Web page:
Then Trump announced this week that he planned to impose sweeping tariffs on steel and aluminum — an embarrassment to Cohn, who had boasted to his Wall Street and Hamptons buddies that he had kept the president on the right track on trade.

  • Cohn had planned to leave last week, according to the sources. But then with the departure announcements by Hope Hicks and Josh Raffel, Cohn didn't want to pile on, the sources said.
  • Yesterday — with the details of the tariffs plan up in the air, but with Cohn convinced Trump was going big — he told POTUS that he'd leave in coming weeks.
  • Trump would be willing to entertain calling Cohn back for a big job (White House chief of staff?), and Cohn would consider it, the sources said.

Why it matters: The Trump White House is bleeding talent, losing a half dozen or more officials who helped advise and contain the president. Worse, warn several officials, there is little to no succession planning to quickly fill vacancies with top-flight talent.

  • This leaves the Trump White House understaffed and devoid of the moderating forces that helped shape his first 14 months in office. What remains is a more pliant, nationalistic staff, one much more aligned with Trump on trade, immigration and other issues.
  • One source close to the White House told us: "POTUS rightly pointed out from the podium [yesterday] that he likes competition inside. They fight it out, he makes a decision. ... What happens when the dissent is gone?"

Be smart: So increasingly, the restraints are off. In this midterm year, and looking ahead to the reelection race, look for Trump to be more Trump — more Trump, The Nationalist.

  • Hardliner Stephen Miller's influence may grow, on immigration and other issues.
  • And now there'll be one fewer Dem telling Trump to cool it on the culture wars.
  • Jonathan Swan emails me: "There’s going to be a power vacuum in the West Wing. People will fill it — and they’re much more likely to be people who agree with Trump on trade and immigration than a person, like Cohn, who opposes him and is willing to tell the president to his face that he’s wrong."
Not a valid email format.
Not a valid email format.
Server error. Please try a different email.
Not a valid email format.
Not a valid email format.
Server error. Please try a different email.
Not a valid email format.
Not a valid email format.
Server error. Please try a different email.
Not a valid email format.
Not a valid email format.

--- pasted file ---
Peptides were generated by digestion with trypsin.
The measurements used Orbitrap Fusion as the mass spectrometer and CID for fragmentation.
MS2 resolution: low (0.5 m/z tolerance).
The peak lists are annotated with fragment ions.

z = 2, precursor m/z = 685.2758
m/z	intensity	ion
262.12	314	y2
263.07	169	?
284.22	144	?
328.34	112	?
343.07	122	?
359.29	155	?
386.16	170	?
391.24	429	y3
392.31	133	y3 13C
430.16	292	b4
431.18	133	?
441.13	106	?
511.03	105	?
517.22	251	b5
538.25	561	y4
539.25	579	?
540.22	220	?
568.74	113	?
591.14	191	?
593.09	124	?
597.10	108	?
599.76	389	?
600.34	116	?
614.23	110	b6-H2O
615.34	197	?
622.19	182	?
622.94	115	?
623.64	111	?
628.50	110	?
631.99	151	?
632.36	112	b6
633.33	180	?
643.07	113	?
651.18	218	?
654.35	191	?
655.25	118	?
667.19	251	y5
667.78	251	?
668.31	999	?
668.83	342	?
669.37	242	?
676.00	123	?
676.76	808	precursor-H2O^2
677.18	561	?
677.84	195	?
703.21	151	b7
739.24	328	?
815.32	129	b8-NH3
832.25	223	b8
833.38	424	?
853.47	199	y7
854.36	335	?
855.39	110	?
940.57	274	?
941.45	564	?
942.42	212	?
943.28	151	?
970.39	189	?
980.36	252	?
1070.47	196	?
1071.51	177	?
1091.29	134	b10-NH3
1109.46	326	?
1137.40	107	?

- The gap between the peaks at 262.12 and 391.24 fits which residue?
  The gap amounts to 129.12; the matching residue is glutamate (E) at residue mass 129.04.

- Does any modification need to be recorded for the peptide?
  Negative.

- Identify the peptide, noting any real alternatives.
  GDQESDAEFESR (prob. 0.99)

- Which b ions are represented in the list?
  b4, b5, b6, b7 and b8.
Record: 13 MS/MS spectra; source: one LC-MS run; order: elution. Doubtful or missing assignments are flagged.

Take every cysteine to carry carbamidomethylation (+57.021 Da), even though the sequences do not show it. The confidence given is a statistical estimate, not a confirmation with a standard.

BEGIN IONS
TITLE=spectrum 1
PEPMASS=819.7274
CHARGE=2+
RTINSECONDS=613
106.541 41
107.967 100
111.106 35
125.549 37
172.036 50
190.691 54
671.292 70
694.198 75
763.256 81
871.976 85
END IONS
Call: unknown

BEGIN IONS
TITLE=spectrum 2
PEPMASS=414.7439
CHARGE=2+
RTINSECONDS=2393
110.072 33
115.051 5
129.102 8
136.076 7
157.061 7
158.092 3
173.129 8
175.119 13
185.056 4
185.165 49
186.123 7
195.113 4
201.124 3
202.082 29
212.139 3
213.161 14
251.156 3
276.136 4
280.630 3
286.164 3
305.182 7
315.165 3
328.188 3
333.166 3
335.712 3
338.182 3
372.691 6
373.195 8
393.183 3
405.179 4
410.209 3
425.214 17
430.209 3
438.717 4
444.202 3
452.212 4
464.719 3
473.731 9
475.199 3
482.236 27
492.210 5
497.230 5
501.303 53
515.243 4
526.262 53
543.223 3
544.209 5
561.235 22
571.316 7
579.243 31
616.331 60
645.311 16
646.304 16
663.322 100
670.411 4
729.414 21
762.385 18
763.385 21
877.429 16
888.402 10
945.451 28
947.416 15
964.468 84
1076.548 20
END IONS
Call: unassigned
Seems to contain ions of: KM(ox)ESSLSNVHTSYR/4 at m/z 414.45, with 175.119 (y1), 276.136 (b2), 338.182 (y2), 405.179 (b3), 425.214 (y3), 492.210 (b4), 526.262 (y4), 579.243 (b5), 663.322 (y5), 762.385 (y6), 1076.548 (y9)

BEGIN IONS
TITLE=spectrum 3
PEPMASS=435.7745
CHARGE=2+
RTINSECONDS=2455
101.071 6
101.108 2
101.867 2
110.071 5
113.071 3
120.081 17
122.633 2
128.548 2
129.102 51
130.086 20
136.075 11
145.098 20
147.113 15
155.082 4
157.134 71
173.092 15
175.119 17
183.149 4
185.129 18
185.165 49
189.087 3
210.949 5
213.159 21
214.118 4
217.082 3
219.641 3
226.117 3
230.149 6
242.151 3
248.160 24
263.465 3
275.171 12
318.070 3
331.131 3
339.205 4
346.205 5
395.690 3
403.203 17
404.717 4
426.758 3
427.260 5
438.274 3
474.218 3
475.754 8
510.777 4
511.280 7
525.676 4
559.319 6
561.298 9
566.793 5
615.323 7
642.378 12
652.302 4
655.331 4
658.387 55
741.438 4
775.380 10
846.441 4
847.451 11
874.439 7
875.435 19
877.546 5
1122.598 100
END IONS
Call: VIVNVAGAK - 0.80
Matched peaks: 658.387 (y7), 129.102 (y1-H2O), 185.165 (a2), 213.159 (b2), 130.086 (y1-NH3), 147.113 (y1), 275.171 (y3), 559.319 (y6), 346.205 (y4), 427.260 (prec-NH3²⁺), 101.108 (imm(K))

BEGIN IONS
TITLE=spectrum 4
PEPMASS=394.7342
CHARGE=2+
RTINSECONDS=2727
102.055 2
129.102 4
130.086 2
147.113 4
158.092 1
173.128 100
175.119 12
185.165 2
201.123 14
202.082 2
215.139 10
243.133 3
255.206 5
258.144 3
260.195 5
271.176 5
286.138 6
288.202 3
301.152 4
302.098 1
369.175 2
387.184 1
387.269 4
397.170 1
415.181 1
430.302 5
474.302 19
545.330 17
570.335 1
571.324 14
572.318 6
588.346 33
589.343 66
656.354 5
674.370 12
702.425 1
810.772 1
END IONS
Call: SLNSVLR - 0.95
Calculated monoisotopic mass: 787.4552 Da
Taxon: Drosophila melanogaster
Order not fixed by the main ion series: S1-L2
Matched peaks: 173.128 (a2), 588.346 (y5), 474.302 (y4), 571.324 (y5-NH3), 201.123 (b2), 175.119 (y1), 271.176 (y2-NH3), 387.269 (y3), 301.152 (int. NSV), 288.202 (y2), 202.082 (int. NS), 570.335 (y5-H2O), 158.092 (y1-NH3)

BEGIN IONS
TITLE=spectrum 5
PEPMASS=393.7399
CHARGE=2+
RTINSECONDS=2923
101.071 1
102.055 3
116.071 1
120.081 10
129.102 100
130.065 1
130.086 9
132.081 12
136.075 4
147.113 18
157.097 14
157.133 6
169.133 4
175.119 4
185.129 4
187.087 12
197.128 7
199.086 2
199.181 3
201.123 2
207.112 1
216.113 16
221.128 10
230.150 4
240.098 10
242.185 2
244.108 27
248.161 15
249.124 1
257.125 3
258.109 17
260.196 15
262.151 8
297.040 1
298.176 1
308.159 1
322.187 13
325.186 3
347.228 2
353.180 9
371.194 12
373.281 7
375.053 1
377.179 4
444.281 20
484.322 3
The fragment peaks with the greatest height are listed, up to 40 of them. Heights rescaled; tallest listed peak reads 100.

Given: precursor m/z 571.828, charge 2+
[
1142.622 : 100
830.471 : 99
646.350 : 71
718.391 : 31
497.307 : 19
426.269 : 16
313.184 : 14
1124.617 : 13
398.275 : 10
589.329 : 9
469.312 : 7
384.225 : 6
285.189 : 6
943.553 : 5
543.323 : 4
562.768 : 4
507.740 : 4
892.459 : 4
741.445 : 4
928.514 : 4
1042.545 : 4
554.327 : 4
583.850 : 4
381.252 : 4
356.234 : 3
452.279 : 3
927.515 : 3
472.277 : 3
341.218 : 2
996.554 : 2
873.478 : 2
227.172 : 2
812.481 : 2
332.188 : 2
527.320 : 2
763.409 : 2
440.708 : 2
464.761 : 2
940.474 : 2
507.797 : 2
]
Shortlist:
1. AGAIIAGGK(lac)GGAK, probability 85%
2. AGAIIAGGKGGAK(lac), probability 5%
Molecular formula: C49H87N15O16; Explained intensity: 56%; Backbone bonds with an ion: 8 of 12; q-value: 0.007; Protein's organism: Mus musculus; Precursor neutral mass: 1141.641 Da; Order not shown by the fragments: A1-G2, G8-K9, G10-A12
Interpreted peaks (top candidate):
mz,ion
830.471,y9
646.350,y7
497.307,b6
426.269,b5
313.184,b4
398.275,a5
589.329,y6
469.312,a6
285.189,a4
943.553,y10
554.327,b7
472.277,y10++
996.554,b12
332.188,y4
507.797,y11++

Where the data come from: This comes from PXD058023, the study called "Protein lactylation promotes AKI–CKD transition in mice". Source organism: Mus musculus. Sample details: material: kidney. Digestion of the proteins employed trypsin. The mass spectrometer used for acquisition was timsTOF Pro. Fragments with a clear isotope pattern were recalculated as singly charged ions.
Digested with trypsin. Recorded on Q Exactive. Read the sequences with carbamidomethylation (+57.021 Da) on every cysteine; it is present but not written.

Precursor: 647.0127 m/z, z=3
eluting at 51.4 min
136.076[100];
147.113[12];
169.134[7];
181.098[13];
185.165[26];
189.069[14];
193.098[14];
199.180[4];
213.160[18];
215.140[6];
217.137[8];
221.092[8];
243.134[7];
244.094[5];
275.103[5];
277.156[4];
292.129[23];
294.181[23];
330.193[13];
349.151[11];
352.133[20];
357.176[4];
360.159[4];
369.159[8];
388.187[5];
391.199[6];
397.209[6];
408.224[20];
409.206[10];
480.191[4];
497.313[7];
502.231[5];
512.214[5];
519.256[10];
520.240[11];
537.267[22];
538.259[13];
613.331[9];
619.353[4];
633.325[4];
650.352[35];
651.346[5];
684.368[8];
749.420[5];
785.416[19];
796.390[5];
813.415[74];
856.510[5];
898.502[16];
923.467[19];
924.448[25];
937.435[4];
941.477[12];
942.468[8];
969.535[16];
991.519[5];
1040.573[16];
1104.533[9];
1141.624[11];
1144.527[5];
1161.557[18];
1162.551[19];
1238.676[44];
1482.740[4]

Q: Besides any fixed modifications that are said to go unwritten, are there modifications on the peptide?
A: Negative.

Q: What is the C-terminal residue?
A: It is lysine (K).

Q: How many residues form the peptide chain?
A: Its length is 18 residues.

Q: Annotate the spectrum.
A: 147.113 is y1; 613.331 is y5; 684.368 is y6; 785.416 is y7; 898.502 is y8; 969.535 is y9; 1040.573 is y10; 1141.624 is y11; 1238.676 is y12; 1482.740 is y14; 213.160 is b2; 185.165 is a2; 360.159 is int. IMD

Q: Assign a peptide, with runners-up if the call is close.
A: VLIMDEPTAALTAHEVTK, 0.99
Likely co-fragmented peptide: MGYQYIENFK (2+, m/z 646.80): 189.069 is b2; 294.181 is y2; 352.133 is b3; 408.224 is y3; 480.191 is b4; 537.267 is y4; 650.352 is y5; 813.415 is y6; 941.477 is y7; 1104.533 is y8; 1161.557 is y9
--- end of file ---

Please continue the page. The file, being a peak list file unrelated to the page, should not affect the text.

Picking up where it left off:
Server error. Please try a different email.
Not a valid email format.
Not a valid email format.
Server error. Please try a different email.

Go deeper

Pelosi's back-to-school math problem

Illustration: Sarah Grillo/Axios

House Speaker Nancy Pelosi (D-Calif.) may need votes from an unlikely source — the Republican Party — if she hopes to pass the bipartisan infrastructure bill by next Monday, as she's promised Democratic centrists.

Why it matters: With at least 20 progressives threatening to vote against the $1.2 trillion bipartisan bill, centrist members are banking on more than 10 Republicans to approve the bill.

By the numbers: Haitian emigration

Expand chart
Data: CBP; Chart: Sara Wise/Axios

The number of Haitians crossing the U.S.-Mexico border had been rising even before their country's president was assassinated in July and the island was struck by an earthquake a month later.

Why it matters: A spike during the past few weeks — leaving thousands waiting in a makeshift camp under a bridge in Del Rio, Texas — has prompted a crackdown and deportations by the Biden administration.

Biden's communication headaches

President Biden stands with British Prime Minister Boris Johnson and French President Emmanuel Macron at the G7 summit in June. Photo: Patrick Semansky/Pool/AFP via Getty Images

Boris Johnson told reporters on his way to the U.N. General Assembly on Sunday night he didn't believe it was likely that the U.S. would agree to lift its ban on vaccinated foreign travelers this week. Hours later, the White House did exactly that.

Why it matters: For the second time in less than a week, a major U.S. foreign policy decision by the Biden administration appears to have caught one of its closest allies by surprise. And neither was the first time, either.